‘It’s not about having a back-up plan; it’s always being in back-up mode’: Rethinking the relationship between disability and vulnerability to extreme weather

Publication Type:
Journal Article
Geoforum, 2021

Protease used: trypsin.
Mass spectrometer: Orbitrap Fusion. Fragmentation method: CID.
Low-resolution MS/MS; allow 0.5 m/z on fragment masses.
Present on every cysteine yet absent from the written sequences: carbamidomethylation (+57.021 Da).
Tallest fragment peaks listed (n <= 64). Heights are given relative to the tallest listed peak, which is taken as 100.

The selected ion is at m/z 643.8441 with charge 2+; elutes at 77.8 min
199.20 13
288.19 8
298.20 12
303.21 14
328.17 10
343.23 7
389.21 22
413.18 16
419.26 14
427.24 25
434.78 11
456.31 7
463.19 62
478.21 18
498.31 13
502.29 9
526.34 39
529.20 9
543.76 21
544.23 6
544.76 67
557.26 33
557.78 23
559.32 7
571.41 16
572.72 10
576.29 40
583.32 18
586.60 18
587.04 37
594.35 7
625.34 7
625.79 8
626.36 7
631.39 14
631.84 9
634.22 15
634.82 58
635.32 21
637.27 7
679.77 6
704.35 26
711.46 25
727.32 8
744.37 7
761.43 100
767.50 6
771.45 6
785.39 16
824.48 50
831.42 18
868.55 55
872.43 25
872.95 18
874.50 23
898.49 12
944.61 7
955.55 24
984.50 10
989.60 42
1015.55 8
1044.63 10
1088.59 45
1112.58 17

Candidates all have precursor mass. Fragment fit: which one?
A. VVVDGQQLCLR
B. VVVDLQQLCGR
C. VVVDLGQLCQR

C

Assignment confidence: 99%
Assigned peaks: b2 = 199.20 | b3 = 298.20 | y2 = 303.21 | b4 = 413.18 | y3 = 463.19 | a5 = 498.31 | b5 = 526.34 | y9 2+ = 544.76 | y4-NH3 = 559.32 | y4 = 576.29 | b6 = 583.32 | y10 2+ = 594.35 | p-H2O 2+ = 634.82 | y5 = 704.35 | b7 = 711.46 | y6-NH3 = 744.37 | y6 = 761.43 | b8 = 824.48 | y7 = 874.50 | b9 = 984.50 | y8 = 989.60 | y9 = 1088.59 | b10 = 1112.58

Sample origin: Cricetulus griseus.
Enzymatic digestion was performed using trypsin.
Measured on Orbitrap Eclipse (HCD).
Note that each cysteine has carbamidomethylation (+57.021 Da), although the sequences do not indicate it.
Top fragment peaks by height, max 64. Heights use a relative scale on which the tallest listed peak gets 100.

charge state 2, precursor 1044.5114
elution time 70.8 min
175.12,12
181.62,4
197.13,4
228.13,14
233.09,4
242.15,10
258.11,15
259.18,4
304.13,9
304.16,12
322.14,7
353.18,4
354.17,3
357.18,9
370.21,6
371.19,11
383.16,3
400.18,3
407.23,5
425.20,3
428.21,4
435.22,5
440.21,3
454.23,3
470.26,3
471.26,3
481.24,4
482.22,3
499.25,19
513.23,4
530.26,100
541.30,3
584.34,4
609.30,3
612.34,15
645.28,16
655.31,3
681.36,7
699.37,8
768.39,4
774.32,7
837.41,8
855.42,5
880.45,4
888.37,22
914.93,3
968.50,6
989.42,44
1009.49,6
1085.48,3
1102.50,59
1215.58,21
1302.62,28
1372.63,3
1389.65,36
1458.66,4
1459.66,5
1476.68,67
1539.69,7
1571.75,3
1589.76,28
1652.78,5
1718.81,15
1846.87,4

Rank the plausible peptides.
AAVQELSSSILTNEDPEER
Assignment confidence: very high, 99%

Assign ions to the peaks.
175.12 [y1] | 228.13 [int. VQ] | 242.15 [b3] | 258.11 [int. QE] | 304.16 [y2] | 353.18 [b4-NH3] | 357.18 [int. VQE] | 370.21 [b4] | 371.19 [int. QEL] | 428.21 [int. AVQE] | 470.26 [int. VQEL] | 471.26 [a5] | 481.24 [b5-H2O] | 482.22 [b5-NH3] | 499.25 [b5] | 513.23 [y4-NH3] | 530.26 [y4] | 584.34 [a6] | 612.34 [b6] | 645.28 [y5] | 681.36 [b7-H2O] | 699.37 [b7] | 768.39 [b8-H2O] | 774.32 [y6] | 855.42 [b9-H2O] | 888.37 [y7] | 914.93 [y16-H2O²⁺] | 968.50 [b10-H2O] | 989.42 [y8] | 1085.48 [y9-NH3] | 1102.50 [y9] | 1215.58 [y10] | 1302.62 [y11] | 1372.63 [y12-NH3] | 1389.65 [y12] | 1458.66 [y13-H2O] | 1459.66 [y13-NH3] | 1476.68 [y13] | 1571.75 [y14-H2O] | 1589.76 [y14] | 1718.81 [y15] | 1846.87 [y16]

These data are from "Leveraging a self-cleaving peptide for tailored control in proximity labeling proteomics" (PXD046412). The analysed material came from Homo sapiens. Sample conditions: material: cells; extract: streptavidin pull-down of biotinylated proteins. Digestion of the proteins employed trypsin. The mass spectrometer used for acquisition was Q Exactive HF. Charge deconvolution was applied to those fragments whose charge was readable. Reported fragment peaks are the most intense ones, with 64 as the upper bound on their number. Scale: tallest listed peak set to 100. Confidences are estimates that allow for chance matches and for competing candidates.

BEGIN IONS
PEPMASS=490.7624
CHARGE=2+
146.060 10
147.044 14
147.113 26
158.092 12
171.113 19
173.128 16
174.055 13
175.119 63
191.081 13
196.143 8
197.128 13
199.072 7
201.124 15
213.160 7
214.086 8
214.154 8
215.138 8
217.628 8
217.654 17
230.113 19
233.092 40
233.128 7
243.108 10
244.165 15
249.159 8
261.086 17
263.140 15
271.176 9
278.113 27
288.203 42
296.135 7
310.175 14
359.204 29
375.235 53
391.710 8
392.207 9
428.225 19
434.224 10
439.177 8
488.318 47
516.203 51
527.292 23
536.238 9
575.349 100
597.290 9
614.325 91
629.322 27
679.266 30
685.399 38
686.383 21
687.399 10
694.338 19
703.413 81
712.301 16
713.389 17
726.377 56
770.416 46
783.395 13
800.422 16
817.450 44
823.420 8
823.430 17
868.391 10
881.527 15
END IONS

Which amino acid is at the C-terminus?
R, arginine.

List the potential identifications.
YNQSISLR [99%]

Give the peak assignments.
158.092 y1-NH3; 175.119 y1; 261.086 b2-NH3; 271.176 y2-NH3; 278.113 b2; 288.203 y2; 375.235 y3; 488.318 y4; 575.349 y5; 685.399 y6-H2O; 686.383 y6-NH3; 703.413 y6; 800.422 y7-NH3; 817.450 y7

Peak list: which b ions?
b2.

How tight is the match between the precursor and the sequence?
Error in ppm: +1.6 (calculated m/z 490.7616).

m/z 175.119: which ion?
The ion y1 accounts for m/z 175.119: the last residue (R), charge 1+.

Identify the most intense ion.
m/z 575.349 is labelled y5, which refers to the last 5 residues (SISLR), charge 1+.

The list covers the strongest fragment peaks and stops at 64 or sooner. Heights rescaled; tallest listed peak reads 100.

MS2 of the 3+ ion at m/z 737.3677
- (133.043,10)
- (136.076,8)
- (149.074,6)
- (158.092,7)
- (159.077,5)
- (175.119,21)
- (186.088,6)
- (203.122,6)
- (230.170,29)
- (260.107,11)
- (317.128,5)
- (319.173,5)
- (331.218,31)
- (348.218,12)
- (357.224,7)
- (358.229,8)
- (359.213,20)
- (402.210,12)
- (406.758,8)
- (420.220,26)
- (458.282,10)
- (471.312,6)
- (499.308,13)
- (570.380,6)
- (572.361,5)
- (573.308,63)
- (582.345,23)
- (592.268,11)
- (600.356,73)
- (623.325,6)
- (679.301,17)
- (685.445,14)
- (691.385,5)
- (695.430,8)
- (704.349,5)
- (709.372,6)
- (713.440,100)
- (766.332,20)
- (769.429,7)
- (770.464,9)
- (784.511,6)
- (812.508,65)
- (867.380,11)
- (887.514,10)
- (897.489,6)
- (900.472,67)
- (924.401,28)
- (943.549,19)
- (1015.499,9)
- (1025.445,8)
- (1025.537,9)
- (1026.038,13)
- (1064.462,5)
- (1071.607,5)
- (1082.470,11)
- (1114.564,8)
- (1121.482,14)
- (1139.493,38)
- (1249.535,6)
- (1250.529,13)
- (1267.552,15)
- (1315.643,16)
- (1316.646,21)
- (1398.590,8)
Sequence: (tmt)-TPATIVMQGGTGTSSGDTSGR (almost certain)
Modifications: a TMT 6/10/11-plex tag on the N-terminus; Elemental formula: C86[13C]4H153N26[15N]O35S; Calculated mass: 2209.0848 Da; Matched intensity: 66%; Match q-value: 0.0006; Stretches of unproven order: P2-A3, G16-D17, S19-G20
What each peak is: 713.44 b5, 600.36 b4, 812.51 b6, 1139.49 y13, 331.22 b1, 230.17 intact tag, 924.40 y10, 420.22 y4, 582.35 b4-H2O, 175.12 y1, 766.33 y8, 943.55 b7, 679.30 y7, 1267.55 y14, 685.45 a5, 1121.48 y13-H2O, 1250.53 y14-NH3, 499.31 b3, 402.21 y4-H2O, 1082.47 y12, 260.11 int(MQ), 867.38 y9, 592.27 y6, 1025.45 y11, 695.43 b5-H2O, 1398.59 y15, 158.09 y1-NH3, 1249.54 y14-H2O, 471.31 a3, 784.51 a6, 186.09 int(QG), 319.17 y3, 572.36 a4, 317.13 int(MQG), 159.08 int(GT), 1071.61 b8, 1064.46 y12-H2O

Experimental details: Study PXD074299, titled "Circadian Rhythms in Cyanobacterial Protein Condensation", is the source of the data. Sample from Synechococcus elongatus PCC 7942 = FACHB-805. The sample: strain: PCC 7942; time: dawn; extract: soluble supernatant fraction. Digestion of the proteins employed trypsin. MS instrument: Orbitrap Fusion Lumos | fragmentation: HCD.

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This article presents an empirically driven critique of the predominant theoretical perspective concerning the relationship between disability and vulnerability that continues to underpin much of the scholarship focusing on the human geographies of environmental hazards and disasters, as well as policies and practices of Disaster Risk Reduction. Findings from a study involving semi-structured interviews from six case study sites in the United Kingdom examining responses to prolonged electricity outages during periods of extreme weather demonstrate that the simple equating of disability with vulnerability cannot be sustained. This is because people with disabilities were no less likely than those without disabilities to be able cope and adapt to challenges imposed by extreme weather. Furthermore, in instances where people with disabilities struggled to cope, this can be seen to result from social, physical, and structural constraints, rather than the presence of impairment per se. From this, we argue that the experiences of people with disabilities can be better understood from a relational perspective, which promotes consideration of local relations, interdependencies, and networks within which people with disabilities are embedded, and through which they engage with society and place. We conclude that UK Priority Service Register (PSR) emergency response systems, like other emergency response protocols utilised in other geographic locations and which uncritically equate disability with vulnerability, need to be replaced with an approach that recognises the capabilities and agency of people with disabilities and considers how social and environmental factors interrelate to produce vulnerabilities and enhance capabilities.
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